Vattenfall has announced plans for a joint venture with Pelamis Wave Power to develop a marine energy farm near the Shetland Islands in the eastern Atlantic .
Swedish energy company Vattenfall has teamed up with Pelamis Wave Power of Scotland to form the firm Aegir Wave Power Ltd.
Aegir Wave Power’s project could achieve an installed capacity of up to 20 MW by 2014, and it can be expected to surpass that capacity, Vattenfall said.
A capacity of 20 MW could provide electricity to about 9,000 households for a year, but great potential exists to expand the projects capacity, according to Vattenfall.
“The wave power plant on the Shetland Islands is one part of Vattenfall’s objective to produce pure electricity that does not burden our climate or our environment,” said Ulf Tisell, manager of the Vattenfall Ocean Energy Program. “The ocean west of Shetland has very close to ideal conditions that will enable us to extract energy from the waves effectively.”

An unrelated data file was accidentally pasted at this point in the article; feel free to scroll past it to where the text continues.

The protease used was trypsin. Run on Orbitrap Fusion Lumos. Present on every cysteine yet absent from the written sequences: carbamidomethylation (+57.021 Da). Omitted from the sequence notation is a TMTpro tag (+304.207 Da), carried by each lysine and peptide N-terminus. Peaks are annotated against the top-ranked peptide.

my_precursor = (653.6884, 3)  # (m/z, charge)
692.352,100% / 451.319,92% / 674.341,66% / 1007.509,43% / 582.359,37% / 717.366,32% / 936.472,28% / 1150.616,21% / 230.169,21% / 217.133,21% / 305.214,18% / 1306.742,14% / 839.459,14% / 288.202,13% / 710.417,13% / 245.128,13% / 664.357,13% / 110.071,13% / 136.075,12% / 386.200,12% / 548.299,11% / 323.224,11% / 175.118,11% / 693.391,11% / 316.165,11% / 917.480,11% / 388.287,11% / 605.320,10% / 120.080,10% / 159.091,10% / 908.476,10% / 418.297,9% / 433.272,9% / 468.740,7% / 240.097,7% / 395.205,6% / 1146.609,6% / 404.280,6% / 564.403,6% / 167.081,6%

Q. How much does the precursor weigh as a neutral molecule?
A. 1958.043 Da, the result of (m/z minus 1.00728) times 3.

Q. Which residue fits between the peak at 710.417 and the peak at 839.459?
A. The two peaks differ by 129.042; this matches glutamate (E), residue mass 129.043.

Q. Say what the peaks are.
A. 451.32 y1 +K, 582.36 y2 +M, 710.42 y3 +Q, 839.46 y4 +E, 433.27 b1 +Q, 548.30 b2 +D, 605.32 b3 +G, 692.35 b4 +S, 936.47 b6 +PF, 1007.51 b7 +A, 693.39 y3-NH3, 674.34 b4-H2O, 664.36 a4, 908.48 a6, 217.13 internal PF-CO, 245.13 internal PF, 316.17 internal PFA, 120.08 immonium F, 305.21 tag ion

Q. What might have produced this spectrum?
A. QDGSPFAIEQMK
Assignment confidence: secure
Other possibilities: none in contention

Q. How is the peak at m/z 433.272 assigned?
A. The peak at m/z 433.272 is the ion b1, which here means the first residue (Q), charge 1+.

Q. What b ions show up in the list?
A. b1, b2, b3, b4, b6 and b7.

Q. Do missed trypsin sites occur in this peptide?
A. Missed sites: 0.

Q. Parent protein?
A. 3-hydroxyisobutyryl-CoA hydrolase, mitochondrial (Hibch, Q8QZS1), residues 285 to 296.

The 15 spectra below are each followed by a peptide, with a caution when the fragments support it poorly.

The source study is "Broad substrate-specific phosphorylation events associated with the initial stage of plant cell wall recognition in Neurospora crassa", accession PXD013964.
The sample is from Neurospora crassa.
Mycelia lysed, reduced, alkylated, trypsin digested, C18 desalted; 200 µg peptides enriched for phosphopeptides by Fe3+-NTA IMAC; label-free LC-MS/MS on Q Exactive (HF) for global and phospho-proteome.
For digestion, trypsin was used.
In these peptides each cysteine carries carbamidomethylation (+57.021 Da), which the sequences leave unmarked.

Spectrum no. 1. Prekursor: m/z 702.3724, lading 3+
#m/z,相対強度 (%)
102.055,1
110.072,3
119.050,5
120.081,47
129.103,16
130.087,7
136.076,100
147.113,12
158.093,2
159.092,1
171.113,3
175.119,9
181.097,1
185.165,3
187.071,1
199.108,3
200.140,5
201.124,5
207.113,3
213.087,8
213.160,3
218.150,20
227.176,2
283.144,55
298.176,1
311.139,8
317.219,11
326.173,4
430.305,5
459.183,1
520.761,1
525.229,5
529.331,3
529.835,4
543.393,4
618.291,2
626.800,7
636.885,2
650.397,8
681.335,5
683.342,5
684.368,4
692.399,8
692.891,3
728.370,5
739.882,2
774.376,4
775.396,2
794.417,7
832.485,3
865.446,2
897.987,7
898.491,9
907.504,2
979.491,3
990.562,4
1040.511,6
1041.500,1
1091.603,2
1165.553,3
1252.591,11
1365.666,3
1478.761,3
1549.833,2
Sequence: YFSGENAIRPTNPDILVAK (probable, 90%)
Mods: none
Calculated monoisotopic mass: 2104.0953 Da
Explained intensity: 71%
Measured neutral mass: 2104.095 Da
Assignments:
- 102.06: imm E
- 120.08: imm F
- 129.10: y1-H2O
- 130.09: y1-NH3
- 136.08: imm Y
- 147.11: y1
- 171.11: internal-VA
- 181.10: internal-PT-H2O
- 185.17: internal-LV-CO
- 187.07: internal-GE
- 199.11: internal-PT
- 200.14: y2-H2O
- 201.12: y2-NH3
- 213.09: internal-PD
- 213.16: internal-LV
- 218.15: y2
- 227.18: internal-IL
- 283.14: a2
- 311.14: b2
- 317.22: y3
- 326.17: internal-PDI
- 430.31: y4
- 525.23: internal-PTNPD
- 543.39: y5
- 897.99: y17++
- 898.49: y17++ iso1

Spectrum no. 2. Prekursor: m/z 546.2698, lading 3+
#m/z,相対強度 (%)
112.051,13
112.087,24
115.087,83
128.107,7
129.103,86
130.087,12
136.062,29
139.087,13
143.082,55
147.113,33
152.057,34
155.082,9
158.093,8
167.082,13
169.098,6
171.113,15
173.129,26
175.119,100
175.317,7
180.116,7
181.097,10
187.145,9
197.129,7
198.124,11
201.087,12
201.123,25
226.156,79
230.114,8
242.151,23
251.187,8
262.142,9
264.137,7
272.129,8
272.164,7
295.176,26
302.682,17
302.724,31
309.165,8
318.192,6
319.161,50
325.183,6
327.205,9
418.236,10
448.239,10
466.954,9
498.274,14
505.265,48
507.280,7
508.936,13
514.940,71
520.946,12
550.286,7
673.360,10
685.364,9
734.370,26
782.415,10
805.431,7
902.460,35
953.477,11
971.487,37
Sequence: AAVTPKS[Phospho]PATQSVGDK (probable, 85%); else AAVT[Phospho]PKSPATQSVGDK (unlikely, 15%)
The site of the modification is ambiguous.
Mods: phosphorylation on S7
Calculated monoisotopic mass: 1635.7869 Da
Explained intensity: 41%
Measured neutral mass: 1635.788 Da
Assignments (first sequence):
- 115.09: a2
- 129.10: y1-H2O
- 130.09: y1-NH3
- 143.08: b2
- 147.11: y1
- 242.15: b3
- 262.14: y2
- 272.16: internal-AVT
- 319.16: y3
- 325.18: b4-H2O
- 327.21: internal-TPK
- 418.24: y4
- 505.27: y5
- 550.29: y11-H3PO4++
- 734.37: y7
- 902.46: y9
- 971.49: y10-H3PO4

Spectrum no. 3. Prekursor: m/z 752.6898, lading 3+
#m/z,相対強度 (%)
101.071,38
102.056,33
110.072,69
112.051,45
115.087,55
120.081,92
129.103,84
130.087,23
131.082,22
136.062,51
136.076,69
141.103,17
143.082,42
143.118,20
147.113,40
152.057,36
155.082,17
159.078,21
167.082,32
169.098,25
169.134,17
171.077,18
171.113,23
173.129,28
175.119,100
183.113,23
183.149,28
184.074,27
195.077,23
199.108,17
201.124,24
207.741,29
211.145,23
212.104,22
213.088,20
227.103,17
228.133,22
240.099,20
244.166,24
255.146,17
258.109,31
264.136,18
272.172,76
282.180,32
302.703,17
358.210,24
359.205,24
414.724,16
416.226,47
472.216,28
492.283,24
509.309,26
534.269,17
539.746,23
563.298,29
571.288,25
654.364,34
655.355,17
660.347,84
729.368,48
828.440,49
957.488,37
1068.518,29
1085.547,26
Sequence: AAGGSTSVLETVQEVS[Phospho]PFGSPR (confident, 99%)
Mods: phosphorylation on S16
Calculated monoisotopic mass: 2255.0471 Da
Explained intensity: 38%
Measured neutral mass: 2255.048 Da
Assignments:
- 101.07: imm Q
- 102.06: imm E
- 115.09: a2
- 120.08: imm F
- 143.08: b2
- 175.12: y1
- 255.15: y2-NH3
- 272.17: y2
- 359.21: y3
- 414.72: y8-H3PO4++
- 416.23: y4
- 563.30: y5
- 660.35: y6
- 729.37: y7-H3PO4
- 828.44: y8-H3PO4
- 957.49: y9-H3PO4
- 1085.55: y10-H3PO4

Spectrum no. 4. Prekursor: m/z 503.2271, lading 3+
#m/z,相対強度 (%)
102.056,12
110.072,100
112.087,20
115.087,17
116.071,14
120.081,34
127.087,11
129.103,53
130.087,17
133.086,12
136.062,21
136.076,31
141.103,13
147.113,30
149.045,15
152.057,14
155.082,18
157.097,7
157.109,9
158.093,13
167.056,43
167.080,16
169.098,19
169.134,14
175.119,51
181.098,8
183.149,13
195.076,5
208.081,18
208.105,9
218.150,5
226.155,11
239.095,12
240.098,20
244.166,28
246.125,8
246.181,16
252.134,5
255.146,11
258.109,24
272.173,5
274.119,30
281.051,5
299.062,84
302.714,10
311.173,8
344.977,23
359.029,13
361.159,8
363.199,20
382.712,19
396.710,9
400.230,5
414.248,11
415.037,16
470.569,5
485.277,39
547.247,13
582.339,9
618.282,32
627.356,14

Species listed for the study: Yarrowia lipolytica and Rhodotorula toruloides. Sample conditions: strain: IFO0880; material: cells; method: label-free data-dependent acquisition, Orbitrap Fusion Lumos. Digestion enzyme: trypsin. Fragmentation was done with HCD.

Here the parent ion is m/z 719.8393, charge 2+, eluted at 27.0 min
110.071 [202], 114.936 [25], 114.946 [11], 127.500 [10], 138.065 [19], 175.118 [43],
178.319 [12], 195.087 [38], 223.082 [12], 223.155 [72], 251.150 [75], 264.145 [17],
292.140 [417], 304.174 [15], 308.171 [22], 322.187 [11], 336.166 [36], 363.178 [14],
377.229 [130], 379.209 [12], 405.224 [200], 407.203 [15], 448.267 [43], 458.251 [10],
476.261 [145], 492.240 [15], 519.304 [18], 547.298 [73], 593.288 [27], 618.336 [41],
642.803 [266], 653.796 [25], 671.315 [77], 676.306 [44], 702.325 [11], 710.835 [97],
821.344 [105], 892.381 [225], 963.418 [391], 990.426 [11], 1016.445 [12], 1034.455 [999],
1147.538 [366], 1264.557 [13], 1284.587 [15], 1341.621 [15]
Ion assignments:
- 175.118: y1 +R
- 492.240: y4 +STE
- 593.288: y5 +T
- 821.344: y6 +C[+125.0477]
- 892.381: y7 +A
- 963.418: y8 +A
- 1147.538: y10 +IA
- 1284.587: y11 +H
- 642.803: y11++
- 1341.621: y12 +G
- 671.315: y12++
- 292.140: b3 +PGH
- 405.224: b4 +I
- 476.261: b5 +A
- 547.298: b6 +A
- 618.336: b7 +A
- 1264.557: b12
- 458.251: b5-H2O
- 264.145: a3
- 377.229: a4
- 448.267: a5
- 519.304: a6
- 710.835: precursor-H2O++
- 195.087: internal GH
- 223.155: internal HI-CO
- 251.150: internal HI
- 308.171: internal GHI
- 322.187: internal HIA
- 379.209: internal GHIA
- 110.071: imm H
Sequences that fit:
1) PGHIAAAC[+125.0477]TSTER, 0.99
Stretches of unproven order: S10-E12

Pelamis’ technology consists of 150-to-180-meter long floating tubes that move with wave motion. Generators positioned along the tubes then convert movement into energy.
Neels Kriek, the new Pelamis Wave Power Chief Executive said: “We are delighted to be working with Vattenfall on this ground breaking project which we hope will be one of many for our Scottish-built P-2 Pelamis machine.”
The Shetland project could include a couple dozen or more Pelamis P-2 wave devices, Scottish media reported.
Aegir is working toward installing a first phase, multi-machine array. Vattenfall’s ambition is for wave power projects to grow to the scale of offshore wind projects, with the Aegir project becoming a stepping stone to that ambition.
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